Can you read tells in online games?

There are tells in online poker, but they aren’t as many as in live games. For example, there are no verbal or physical tells in online games

Also, online tells are much more difficult to spot than live tells.

Because players are not physically present, they can more easily disguise their tells. Nevertheless, there are still online poker tells that can be noticed:

  1. The time your opponent takes to bet
  2. The amount she/he bets
  3. Chatbox activity
  4. Board action/playing patterns

I have found some good tells in many online tournament players. I probably shouldn’t be revealing that 🙂

Anyways, here it is:

  1. Players who call quickly on drawing boards have a hand that is incomplete and needs additional cards to become useful (i.e., flash/straight draw)
  2. Players who take a long time for a simple decision or sit out often in online games probably don’t pay enough attention to the game because they are busy with something else. 
  3. Players who are harsh on chat are probably tilted and can play loose.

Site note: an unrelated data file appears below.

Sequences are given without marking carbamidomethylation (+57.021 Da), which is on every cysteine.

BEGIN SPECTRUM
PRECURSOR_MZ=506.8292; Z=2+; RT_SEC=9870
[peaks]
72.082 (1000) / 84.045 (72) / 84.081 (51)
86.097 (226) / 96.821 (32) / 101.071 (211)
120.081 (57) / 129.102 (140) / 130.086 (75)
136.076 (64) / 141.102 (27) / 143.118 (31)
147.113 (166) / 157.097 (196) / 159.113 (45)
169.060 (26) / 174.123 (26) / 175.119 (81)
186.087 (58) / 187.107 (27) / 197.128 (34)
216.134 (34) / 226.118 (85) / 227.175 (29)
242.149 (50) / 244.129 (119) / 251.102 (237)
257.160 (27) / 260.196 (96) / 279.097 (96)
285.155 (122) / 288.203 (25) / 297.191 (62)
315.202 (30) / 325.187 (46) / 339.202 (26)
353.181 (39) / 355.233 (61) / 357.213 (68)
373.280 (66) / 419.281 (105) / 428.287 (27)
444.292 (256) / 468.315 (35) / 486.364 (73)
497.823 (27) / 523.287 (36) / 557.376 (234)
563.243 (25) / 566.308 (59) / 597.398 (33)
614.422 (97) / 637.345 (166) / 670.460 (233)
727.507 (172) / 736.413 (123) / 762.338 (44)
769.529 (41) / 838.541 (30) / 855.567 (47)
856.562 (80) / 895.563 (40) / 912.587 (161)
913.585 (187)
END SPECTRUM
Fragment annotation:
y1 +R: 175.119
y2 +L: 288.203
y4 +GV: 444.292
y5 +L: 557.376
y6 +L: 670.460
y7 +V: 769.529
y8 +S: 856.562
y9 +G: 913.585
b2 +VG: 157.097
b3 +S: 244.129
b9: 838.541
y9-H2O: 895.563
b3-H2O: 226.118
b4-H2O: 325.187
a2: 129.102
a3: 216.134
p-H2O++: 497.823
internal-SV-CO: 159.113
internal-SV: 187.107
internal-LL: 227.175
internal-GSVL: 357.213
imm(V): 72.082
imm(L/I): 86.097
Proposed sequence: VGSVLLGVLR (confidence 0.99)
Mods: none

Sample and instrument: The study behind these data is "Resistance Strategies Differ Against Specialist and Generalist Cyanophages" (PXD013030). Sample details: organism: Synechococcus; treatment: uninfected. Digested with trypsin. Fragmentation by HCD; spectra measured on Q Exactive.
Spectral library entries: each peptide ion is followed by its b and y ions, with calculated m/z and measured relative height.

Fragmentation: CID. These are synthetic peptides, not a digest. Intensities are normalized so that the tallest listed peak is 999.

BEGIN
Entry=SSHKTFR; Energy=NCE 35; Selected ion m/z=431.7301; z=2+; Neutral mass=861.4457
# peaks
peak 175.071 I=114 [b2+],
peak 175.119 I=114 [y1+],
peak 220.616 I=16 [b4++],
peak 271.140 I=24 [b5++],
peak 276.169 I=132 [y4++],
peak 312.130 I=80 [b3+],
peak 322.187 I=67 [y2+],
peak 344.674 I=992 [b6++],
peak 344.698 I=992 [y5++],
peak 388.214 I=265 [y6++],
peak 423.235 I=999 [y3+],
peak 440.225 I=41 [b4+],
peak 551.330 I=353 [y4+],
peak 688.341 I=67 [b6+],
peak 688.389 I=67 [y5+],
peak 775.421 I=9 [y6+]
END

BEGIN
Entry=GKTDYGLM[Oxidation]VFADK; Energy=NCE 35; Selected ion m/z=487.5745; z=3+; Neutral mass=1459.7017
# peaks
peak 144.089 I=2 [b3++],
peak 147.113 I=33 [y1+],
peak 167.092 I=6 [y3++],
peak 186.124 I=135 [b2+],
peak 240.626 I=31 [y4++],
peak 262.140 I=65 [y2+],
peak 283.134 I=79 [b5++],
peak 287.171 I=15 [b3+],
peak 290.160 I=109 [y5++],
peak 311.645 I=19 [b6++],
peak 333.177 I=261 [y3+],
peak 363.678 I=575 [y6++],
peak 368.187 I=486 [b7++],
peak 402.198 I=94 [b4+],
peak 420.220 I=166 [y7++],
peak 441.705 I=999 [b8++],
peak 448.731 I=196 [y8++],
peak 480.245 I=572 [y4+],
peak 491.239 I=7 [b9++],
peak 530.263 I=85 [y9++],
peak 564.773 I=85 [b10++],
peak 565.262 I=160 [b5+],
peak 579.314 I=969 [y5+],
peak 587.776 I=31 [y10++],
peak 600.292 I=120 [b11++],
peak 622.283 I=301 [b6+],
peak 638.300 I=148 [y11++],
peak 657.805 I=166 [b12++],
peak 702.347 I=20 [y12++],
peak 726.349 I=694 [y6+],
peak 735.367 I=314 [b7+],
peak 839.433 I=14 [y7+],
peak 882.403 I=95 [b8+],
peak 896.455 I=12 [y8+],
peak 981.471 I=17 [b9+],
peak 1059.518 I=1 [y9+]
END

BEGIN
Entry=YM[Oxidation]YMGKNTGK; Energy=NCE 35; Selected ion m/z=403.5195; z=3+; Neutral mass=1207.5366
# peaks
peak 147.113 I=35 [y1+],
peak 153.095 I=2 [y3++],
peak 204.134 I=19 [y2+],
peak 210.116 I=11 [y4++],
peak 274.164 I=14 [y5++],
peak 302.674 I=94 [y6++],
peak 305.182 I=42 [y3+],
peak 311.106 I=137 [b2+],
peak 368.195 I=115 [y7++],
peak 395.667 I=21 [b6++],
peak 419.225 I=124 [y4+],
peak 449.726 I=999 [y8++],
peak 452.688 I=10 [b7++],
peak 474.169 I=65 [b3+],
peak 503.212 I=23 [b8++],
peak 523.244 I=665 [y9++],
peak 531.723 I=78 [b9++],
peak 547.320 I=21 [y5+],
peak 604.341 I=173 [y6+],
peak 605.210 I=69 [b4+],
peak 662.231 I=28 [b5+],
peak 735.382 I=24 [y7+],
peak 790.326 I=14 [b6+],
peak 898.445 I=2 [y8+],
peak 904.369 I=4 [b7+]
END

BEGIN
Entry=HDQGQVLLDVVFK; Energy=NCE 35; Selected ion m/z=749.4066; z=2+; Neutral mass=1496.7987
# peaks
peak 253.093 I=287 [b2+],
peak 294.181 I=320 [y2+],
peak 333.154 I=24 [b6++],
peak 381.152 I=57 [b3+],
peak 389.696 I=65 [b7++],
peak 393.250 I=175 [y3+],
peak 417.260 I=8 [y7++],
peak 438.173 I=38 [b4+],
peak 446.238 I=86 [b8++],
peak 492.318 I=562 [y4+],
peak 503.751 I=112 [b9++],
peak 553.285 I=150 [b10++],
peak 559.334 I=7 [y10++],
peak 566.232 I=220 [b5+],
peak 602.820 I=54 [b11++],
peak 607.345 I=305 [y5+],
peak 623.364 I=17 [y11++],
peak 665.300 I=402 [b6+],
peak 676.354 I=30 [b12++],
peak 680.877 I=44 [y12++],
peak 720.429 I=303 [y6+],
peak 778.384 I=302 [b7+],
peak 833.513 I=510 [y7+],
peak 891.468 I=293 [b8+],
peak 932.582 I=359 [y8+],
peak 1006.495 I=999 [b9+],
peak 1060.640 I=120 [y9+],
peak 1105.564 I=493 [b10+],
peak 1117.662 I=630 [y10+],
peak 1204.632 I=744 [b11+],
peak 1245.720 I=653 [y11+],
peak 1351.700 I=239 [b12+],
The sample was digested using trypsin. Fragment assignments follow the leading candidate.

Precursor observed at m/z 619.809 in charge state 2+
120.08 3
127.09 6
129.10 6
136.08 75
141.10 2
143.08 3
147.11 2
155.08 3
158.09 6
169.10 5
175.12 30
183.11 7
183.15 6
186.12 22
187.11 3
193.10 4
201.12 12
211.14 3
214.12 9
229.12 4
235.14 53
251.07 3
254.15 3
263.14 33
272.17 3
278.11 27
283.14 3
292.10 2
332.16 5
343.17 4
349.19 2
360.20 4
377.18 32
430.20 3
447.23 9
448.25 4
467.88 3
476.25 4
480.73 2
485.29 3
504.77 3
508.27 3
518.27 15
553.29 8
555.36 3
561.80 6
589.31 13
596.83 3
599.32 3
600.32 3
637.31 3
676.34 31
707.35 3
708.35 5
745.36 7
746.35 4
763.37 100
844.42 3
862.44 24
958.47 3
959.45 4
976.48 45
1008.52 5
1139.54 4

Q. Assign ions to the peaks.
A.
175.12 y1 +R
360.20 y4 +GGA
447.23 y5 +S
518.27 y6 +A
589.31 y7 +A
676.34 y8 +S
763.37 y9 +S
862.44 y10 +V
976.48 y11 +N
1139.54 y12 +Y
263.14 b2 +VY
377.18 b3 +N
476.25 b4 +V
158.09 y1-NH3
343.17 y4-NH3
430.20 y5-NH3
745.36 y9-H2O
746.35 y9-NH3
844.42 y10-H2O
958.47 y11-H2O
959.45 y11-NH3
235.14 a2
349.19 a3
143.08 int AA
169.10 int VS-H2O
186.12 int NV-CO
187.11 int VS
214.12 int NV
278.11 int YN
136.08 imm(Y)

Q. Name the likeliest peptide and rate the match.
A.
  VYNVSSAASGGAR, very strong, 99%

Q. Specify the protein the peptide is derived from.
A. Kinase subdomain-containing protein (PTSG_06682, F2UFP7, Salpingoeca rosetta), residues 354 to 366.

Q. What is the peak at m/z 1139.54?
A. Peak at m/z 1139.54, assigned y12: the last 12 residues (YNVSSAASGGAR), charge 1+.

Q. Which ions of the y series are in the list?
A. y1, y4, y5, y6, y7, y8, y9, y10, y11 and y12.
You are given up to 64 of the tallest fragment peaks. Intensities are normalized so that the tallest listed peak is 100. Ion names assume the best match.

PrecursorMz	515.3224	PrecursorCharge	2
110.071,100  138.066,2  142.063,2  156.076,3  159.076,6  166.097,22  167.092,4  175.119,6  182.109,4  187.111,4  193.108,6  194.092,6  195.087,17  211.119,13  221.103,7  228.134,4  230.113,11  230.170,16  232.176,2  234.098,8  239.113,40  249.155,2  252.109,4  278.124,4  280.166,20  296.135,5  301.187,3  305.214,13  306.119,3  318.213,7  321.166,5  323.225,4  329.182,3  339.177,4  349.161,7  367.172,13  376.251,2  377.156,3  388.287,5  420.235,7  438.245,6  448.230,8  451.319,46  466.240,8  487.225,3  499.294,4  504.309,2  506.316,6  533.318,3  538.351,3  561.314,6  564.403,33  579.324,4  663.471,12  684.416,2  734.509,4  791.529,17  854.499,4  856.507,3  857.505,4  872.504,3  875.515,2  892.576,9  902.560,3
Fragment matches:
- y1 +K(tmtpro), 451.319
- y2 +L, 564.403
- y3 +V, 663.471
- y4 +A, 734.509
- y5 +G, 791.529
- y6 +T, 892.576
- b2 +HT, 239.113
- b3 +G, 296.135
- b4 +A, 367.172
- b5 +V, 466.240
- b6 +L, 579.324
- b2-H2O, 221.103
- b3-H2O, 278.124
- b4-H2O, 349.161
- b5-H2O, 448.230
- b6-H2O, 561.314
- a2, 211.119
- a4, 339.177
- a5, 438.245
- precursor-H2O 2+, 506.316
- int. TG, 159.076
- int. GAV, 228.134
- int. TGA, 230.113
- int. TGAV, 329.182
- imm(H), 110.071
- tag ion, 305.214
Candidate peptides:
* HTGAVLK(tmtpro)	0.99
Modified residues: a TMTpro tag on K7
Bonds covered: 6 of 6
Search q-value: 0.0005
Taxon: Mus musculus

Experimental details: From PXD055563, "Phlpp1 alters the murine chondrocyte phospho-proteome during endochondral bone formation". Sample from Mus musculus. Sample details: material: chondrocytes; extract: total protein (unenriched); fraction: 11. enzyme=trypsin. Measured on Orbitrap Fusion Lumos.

4. Instant checking – this action tells you that the player has used the “Check/Fold” pre-action button. Most of the time, this means a weak hand from a player with no patience who wants to move to the next hand.

How to stop giving off your poker tells in live and online games?

They can be verbal or nonverbal and occur consciously or subconsciously in live or online games.

The best way to stop giving off your poker tells is to be aware and try to control them.

If you have trouble controlling your tells, many resources can help you, including books, articles, and videos.

The main ways to stop giving off poker tells include:

  • Don't talk during hands
  • Have a set base position that you go back to every time
  • Look at your cards only once
  • Change your betting pattern
  • Mix up your ranges
  • Don't show your cards
  • Look at your cards before your turn to act
  • Watch your legs. Make sure you don't move them
  • Take a second before any action
  • Try not to play with your chips
  • Leave the cards face down on the felt. Don't hold them
  • Don't use card protectors. If you have to, always use them in the same way
  • Overall, try to be stoic.
  • Don't use the chatbox during hands
  • Try to place your bets always after the same amount of time